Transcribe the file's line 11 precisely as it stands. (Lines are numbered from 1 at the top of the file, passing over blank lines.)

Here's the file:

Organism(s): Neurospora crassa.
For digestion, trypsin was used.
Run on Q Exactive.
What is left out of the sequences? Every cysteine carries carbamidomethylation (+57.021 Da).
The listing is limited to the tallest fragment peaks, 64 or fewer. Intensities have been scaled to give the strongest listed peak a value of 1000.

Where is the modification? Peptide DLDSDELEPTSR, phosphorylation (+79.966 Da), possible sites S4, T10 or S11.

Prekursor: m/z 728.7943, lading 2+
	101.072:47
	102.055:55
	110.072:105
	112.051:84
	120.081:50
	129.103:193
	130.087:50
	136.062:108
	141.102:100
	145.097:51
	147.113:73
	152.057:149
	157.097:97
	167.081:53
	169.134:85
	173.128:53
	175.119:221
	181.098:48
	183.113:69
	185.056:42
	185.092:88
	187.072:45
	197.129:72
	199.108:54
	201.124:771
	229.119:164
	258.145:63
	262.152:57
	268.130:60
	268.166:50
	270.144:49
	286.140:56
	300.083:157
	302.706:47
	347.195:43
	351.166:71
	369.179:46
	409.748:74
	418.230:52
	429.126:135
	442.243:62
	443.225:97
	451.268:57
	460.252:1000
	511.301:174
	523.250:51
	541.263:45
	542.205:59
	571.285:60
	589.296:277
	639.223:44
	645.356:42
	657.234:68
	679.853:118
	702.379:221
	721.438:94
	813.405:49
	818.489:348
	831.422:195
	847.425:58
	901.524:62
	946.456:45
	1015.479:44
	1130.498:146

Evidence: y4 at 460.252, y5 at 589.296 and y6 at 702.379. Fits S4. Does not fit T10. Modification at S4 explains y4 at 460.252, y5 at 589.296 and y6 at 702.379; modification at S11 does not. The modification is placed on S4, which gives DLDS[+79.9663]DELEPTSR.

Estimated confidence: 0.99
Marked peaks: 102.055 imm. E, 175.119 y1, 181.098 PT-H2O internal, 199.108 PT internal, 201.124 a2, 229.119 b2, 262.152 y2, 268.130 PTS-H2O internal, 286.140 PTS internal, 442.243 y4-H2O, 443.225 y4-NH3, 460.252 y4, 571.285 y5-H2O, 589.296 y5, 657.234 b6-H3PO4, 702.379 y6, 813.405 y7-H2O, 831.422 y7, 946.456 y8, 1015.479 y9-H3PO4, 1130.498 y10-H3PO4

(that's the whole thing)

	112.051:84